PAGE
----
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Internationalism Destroying Western Navies

December 14, 2007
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I am convinced that the desire by Western politicians and military leaders to go to war only when they are backed by Coalition partners, is the primary reason for the decline of Western Navies since the Cold War. Satisfied that they can rely on their allies in the event of a crisis, they are gutting the backbone of their sea services by retiring vast numbers of destroyers, frigates, and patrol craft, while failing to replace them in adequate numbers.

I wrote about this in Strategypage back in 2004:


The overstretched US Fleet is smaller than it’s ever been in modern times. With less than 300 vessels there is no sign of an increase in numbers in sight. These reductions in size will only make America more dependent on the navies of friendly countries, and make it less likely to antagonize them politically in the future.

The problem with this internationalization of Western Fleets is the fact that too many countries are preferring to leave their defense to UN resolutions, which have consistently failed to bring about change to the world’s long-suffering poor. The fact is, the global community has done almost nothing to alleviate Africa’s ongoing agony, and perhaps have compounded it by propping up corrupt regimes with foreign aid. Neither have they prevented North Korea from acquiring nukes, or Iran from supporting terrorism worldwide. Most notably they have refused consistently to support US efforts to bring democracy to Iraq and Afghanistan.

Getting back to the Naval issue, an article in Human Events reveals how British leaders have convinced themselves it is OK to gut the once mighty Royal Navy, because in the long term they are committed to the European Union’s European Security and Defence Policy:


Britain’s naval contribution to the ESDP under the 1999 Helsinki Headline Goal consists of “18 Warships, including an aircraft carrier, a helicopter carrier, destroyers, frigates, mine-hunters and submarines; plus support ships”. The EU’s Headline Goal 2010, which was created to provide the ESDP with a more modern and realistic approach to the security needs and capabilities of the EU in the post 9-11 world, called for Britain to provide “the availability of an aircraft carrier with its associated air wing and escort by 2008”.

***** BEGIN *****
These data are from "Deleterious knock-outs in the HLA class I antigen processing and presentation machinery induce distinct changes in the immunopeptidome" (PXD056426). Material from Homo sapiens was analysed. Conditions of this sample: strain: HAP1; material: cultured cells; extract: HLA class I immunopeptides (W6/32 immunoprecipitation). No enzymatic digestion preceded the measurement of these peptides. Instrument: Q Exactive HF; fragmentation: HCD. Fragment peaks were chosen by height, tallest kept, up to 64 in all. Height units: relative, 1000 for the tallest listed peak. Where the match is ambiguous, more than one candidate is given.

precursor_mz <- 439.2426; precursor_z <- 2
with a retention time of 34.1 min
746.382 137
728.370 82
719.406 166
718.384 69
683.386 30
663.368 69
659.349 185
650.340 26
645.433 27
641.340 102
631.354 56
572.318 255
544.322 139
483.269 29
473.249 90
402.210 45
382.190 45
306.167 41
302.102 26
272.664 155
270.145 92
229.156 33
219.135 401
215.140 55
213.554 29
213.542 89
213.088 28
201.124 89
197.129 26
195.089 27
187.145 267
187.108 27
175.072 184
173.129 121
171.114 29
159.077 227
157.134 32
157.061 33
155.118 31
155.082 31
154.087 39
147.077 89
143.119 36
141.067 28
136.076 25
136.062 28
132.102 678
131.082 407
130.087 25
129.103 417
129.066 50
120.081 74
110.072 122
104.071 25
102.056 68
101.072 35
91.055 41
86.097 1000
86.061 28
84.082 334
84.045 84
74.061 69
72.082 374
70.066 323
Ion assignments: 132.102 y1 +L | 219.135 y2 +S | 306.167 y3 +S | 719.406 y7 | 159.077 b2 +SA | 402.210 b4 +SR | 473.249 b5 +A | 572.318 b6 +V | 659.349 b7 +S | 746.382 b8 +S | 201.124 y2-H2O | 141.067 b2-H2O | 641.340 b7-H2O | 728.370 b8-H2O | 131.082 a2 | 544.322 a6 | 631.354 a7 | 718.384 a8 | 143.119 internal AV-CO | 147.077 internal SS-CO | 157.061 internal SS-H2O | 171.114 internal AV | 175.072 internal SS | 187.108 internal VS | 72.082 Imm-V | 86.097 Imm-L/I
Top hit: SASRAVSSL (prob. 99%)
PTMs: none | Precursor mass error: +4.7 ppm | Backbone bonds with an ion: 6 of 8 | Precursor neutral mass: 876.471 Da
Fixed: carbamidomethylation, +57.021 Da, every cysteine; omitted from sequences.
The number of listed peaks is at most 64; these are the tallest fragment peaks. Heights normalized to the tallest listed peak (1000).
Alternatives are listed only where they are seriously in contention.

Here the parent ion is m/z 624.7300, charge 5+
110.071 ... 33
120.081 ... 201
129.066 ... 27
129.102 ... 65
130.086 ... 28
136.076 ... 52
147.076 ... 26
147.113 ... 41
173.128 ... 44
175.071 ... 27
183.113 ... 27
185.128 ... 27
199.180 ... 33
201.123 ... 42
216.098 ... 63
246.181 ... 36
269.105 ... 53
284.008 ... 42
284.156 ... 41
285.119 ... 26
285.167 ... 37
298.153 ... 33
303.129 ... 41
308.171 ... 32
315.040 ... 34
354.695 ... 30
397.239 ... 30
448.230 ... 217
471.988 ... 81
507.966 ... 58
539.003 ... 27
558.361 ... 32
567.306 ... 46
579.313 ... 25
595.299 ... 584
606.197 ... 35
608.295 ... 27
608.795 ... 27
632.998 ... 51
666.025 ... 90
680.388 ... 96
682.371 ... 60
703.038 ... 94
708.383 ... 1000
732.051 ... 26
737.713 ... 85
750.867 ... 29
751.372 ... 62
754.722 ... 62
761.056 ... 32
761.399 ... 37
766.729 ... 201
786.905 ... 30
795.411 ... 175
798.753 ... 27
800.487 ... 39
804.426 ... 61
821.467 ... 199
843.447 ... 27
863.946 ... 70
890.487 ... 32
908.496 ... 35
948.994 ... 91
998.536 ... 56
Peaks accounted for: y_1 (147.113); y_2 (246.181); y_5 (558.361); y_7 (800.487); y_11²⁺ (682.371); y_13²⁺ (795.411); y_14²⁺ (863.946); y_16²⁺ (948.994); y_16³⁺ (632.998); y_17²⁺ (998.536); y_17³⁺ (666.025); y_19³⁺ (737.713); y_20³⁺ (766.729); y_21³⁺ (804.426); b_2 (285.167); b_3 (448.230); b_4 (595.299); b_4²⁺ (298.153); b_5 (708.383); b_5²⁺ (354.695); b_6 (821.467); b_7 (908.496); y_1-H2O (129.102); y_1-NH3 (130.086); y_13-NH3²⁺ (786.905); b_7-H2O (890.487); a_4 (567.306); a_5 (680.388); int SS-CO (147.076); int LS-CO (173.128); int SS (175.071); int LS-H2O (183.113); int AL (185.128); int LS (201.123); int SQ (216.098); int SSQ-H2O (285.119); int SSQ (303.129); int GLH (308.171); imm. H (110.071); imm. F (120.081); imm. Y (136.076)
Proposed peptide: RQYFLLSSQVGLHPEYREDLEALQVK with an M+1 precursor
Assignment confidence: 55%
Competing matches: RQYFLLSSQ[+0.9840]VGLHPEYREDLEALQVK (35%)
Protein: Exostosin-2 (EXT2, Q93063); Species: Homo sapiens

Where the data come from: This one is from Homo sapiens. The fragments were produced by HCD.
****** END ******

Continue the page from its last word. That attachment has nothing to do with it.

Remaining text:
Thus they feel it acceptable that they can no longer mount even a Falklands style task force to defend their own nation’s concerns, as long as they defend the collective interests of Europe.

US Chief of Naval Operations Admiral Mike Mullen has his own excuse for gutting our own once invincible sea armada, with plans for a “1000 ship navy”. While America focuses exclusively on the Blue Water threat from major powers such as China, Russia, and perhaps India, Coalition partners such as Canada or Japan will defend the littorals with frigates and corvettes. Thus they excuse the outmoded need for giant carrier task forces, Aegis missile cruisers, and expensive amphibious warfare ships. This is further evidence of a misguided dependence on world government to bring peace and security, as well as ensure the future of Western Civilization.

MoreRobert Kaplan says all this may be inevitable:


For more than six decades we have been the near-hegemonic successor to the Royal Navy, but in coming decades we will likely have no choice but to gradually cede oceanic space to the rising Indian and Chinese navies with whom, more often than not, we will hope to cooperate.

He may be right, but it need not be today. We’ll leave the surrender for the next generation.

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